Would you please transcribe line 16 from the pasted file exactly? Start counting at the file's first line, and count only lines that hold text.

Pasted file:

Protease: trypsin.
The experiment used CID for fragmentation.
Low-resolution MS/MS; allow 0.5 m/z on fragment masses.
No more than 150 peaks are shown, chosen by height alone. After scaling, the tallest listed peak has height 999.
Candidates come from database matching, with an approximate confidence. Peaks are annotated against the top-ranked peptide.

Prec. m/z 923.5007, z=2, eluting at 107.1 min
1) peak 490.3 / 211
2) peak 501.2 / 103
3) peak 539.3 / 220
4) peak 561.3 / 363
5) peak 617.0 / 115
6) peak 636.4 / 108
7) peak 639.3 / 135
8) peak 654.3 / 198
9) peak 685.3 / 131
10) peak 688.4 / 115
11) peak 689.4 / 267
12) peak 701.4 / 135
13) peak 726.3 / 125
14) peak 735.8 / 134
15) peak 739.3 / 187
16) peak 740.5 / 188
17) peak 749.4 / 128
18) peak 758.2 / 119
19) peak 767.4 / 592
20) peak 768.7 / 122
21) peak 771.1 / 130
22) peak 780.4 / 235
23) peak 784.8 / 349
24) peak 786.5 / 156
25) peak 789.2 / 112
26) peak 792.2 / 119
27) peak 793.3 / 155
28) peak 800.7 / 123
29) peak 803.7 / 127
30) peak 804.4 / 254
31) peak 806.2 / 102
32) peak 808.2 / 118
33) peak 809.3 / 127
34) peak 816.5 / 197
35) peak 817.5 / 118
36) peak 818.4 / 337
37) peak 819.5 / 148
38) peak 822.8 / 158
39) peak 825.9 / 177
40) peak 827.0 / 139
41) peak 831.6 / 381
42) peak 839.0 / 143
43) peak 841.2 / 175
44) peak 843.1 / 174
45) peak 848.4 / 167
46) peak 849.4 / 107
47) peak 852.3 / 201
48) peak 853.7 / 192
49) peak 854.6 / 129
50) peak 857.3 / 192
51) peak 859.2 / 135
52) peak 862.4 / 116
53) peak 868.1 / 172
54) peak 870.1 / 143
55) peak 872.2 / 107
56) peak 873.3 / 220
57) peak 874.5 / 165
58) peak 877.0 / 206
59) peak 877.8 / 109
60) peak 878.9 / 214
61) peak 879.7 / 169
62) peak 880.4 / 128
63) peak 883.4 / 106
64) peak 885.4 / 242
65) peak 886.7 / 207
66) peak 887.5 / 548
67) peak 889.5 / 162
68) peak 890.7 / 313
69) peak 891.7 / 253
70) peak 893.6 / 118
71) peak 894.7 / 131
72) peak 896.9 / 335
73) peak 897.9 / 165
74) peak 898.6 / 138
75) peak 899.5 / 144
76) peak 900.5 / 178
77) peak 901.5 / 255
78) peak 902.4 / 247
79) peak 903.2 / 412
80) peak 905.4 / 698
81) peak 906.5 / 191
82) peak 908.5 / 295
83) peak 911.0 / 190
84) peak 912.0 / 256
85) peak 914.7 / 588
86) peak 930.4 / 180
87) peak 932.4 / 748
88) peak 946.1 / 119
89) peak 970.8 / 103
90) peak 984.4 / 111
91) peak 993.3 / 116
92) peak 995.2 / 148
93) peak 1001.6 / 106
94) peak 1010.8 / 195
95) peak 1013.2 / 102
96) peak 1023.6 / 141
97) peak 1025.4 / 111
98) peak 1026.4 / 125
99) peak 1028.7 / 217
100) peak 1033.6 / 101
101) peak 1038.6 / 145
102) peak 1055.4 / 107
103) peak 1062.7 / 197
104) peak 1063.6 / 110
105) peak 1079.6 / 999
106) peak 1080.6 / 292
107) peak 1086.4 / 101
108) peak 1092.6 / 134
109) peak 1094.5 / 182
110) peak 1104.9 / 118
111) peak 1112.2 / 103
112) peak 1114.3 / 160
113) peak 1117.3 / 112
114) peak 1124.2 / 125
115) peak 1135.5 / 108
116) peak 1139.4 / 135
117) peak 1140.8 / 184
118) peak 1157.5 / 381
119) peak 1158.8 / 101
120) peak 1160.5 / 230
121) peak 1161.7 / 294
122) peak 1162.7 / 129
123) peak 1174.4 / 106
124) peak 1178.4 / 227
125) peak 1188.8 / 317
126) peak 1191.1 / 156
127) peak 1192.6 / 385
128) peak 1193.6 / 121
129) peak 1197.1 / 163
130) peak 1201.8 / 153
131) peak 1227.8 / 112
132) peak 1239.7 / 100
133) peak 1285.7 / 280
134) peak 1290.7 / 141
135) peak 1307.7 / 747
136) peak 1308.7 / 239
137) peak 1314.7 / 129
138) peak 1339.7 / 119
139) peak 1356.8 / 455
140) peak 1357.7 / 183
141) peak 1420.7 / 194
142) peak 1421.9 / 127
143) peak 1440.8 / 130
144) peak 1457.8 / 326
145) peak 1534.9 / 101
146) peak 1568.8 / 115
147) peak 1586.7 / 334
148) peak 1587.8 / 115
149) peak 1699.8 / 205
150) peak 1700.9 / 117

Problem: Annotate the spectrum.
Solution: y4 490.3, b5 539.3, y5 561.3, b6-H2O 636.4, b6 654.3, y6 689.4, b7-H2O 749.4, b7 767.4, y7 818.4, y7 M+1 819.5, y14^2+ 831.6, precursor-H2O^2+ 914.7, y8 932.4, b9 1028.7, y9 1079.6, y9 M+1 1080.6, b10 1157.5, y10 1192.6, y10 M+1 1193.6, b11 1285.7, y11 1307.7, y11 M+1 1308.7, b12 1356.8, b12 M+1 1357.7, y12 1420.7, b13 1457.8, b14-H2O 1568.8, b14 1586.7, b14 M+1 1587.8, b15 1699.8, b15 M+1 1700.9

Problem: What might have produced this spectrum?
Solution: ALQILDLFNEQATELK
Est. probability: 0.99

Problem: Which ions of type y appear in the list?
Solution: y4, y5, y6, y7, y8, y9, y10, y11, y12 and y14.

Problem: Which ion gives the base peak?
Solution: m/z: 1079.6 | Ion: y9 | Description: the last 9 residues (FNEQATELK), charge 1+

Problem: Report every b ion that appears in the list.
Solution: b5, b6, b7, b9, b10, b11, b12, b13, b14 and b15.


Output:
10) peak 688.4 / 115